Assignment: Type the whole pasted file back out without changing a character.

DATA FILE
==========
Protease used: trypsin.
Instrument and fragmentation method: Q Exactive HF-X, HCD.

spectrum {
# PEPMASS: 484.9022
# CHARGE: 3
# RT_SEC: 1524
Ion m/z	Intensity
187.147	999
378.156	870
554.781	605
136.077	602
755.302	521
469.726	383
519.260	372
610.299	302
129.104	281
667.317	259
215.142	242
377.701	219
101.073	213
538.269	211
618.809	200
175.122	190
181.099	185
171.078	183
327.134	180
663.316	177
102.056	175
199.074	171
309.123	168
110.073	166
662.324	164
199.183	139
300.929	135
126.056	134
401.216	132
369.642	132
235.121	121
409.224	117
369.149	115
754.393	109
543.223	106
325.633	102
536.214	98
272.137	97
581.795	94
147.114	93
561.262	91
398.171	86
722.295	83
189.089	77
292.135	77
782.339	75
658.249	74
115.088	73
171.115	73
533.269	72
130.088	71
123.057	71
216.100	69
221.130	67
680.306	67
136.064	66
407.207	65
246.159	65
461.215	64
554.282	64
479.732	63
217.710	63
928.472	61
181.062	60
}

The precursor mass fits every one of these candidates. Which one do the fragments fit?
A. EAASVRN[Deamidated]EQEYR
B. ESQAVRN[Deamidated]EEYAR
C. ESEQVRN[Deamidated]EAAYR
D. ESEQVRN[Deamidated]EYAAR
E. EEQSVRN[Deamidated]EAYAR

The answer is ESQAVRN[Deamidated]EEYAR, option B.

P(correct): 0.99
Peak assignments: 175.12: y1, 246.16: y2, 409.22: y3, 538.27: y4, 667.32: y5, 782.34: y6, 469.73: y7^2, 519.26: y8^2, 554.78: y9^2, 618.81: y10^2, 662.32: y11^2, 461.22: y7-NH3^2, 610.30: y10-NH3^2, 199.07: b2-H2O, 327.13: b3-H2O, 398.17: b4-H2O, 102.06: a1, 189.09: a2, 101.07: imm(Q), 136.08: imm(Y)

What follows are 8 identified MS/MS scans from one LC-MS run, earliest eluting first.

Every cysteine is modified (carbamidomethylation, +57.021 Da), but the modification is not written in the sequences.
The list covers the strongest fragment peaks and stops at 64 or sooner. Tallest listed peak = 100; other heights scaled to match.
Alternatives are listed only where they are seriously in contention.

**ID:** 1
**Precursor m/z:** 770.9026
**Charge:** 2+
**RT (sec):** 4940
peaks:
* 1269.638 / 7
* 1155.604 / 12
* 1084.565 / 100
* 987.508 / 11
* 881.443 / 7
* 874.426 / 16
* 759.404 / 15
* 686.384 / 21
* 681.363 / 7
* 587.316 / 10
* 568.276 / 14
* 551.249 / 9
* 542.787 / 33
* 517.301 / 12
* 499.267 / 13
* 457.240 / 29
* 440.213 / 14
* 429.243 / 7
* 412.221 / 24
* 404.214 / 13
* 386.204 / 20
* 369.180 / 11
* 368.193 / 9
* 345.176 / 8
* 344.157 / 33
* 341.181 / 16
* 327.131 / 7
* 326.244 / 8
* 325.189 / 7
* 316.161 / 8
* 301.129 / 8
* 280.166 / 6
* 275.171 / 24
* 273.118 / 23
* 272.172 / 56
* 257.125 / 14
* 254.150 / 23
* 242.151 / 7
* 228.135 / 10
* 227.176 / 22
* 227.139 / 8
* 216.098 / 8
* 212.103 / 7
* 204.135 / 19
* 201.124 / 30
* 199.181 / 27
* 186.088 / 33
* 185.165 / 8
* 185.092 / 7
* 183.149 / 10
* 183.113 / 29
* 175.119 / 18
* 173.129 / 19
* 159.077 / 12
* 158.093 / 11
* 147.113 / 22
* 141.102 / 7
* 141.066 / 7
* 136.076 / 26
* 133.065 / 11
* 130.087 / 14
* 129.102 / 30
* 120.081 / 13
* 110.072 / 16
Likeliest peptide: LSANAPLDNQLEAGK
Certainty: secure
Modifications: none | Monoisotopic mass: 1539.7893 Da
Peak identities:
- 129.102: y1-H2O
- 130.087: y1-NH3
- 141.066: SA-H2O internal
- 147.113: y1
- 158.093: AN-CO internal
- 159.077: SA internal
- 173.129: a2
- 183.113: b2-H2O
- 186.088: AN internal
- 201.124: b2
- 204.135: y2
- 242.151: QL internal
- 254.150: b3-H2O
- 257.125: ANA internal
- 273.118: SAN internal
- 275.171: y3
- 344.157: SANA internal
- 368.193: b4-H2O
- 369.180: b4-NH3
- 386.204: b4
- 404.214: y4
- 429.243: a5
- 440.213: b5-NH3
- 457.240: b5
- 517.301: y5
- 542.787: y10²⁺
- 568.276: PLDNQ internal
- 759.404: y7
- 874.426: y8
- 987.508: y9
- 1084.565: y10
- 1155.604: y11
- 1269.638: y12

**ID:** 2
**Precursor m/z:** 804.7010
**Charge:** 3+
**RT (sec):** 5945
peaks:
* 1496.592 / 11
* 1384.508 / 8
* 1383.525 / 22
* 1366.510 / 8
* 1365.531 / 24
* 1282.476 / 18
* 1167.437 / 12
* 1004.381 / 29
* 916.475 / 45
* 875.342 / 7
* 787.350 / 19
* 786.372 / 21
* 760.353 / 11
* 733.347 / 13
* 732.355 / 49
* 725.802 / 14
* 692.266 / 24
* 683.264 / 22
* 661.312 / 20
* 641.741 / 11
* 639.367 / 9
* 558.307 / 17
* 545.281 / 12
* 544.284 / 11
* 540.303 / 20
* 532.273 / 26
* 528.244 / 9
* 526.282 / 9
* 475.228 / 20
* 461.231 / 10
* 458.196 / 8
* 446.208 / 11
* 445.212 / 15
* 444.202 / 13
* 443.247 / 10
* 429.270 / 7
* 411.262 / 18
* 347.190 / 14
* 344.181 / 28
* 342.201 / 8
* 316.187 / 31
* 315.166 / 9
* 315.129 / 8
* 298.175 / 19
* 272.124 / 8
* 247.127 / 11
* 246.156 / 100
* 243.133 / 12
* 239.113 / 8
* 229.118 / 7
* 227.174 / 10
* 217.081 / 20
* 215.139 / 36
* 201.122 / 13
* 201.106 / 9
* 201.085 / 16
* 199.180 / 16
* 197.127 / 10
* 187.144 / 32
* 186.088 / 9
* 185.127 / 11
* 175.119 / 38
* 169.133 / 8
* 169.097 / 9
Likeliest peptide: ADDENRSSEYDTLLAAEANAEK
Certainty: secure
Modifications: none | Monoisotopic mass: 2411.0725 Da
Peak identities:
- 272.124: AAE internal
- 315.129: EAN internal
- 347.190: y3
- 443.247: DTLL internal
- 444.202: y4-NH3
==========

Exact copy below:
Protease used: trypsin.
Instrument and fragmentation method: Q Exactive HF-X, HCD.

spectrum {
# PEPMASS: 484.9022
# CHARGE: 3
# RT_SEC: 1524
Ion m/z	Intensity
187.147	999
378.156	870
554.781	605
136.077	602
755.302	521
469.726	383
519.260	372
610.299	302
129.104	281
667.317	259
215.142	242
377.701	219
101.073	213
538.269	211
618.809	200
175.122	190
181.099	185
171.078	183
327.134	180
663.316	177
102.056	175
199.074	171
309.123	168
110.073	166
662.324	164
199.183	139
300.929	135
126.056	134
401.216	132
369.642	132
235.121	121
409.224	117
369.149	115
754.393	109
543.223	106
325.633	102
536.214	98
272.137	97
581.795	94
147.114	93
561.262	91
398.171	86
722.295	83
189.089	77
292.135	77
782.339	75
658.249	74
115.088	73
171.115	73
533.269	72
130.088	71
123.057	71
216.100	69
221.130	67
680.306	67
136.064	66
407.207	65
246.159	65
461.215	64
554.282	64
479.732	63
217.710	63
928.472	61
181.062	60
}

The precursor mass fits every one of these candidates. Which one do the fragments fit?
A. EAASVRN[Deamidated]EQEYR
B. ESQAVRN[Deamidated]EEYAR
C. ESEQVRN[Deamidated]EAAYR
D. ESEQVRN[Deamidated]EYAAR
E. EEQSVRN[Deamidated]EAYAR

The answer is ESQAVRN[Deamidated]EEYAR, option B.

P(correct): 0.99
Peak assignments: 175.12: y1, 246.16: y2, 409.22: y3, 538.27: y4, 667.32: y5, 782.34: y6, 469.73: y7^2, 519.26: y8^2, 554.78: y9^2, 618.81: y10^2, 662.32: y11^2, 461.22: y7-NH3^2, 610.30: y10-NH3^2, 199.07: b2-H2O, 327.13: b3-H2O, 398.17: b4-H2O, 102.06: a1, 189.09: a2, 101.07: imm(Q), 136.08: imm(Y)

What follows are 8 identified MS/MS scans from one LC-MS run, earliest eluting first.

Every cysteine is modified (carbamidomethylation, +57.021 Da), but the modification is not written in the sequences.
The list covers the strongest fragment peaks and stops at 64 or sooner. Tallest listed peak = 100; other heights scaled to match.
Alternatives are listed only where they are seriously in contention.

**ID:** 1
**Precursor m/z:** 770.9026
**Charge:** 2+
**RT (sec):** 4940
peaks:
* 1269.638 / 7
* 1155.604 / 12
* 1084.565 / 100
* 987.508 / 11
* 881.443 / 7
* 874.426 / 16
* 759.404 / 15
* 686.384 / 21
* 681.363 / 7
* 587.316 / 10
* 568.276 / 14
* 551.249 / 9
* 542.787 / 33
* 517.301 / 12
* 499.267 / 13
* 457.240 / 29
* 440.213 / 14
* 429.243 / 7
* 412.221 / 24
* 404.214 / 13
* 386.204 / 20
* 369.180 / 11
* 368.193 / 9
* 345.176 / 8
* 344.157 / 33
* 341.181 / 16
* 327.131 / 7
* 326.244 / 8
* 325.189 / 7
* 316.161 / 8
* 301.129 / 8
* 280.166 / 6
* 275.171 / 24
* 273.118 / 23
* 272.172 / 56
* 257.125 / 14
* 254.150 / 23
* 242.151 / 7
* 228.135 / 10
* 227.176 / 22
* 227.139 / 8
* 216.098 / 8
* 212.103 / 7
* 204.135 / 19
* 201.124 / 30
* 199.181 / 27
* 186.088 / 33
* 185.165 / 8
* 185.092 / 7
* 183.149 / 10
* 183.113 / 29
* 175.119 / 18
* 173.129 / 19
* 159.077 / 12
* 158.093 / 11
* 147.113 / 22
* 141.102 / 7
* 141.066 / 7
* 136.076 / 26
* 133.065 / 11
* 130.087 / 14
* 129.102 / 30
* 120.081 / 13
* 110.072 / 16
Likeliest peptide: LSANAPLDNQLEAGK
Certainty: secure
Modifications: none | Monoisotopic mass: 1539.7893 Da
Peak identities:
- 129.102: y1-H2O
- 130.087: y1-NH3
- 141.066: SA-H2O internal
- 147.113: y1
- 158.093: AN-CO internal
- 159.077: SA internal
- 173.129: a2
- 183.113: b2-H2O
- 186.088: AN internal
- 201.124: b2
- 204.135: y2
- 242.151: QL internal
- 254.150: b3-H2O
- 257.125: ANA internal
- 273.118: SAN internal
- 275.171: y3
- 344.157: SANA internal
- 368.193: b4-H2O
- 369.180: b4-NH3
- 386.204: b4
- 404.214: y4
- 429.243: a5
- 440.213: b5-NH3
- 457.240: b5
- 517.301: y5
- 542.787: y10²⁺
- 568.276: PLDNQ internal
- 759.404: y7
- 874.426: y8
- 987.508: y9
- 1084.565: y10
- 1155.604: y11
- 1269.638: y12

**ID:** 2
**Precursor m/z:** 804.7010
**Charge:** 3+
**RT (sec):** 5945
peaks:
* 1496.592 / 11
* 1384.508 / 8
* 1383.525 / 22
* 1366.510 / 8
* 1365.531 / 24
* 1282.476 / 18
* 1167.437 / 12
* 1004.381 / 29
* 916.475 / 45
* 875.342 / 7
* 787.350 / 19
* 786.372 / 21
* 760.353 / 11
* 733.347 / 13
* 732.355 / 49
* 725.802 / 14
* 692.266 / 24
* 683.264 / 22
* 661.312 / 20
* 641.741 / 11
* 639.367 / 9
* 558.307 / 17
* 545.281 / 12
* 544.284 / 11
* 540.303 / 20
* 532.273 / 26
* 528.244 / 9
* 526.282 / 9
* 475.228 / 20
* 461.231 / 10
* 458.196 / 8
* 446.208 / 11
* 445.212 / 15
* 444.202 / 13
* 443.247 / 10
* 429.270 / 7
* 411.262 / 18
* 347.190 / 14
* 344.181 / 28
* 342.201 / 8
* 316.187 / 31
* 315.166 / 9
* 315.129 / 8
* 298.175 / 19
* 272.124 / 8
* 247.127 / 11
* 246.156 / 100
* 243.133 / 12
* 239.113 / 8
* 229.118 / 7
* 227.174 / 10
* 217.081 / 20
* 215.139 / 36
* 201.122 / 13
* 201.106 / 9
* 201.085 / 16
* 199.180 / 16
* 197.127 / 10
* 187.144 / 32
* 186.088 / 9
* 185.127 / 11
* 175.119 / 38
* 169.133 / 8
* 169.097 / 9
Likeliest peptide: ADDENRSSEYDTLLAAEANAEK
Certainty: secure
Modifications: none | Monoisotopic mass: 2411.0725 Da
Peak identities:
- 272.124: AAE internal
- 315.129: EAN internal
- 347.190: y3
- 443.247: DTLL internal
- 444.202: y4-NH3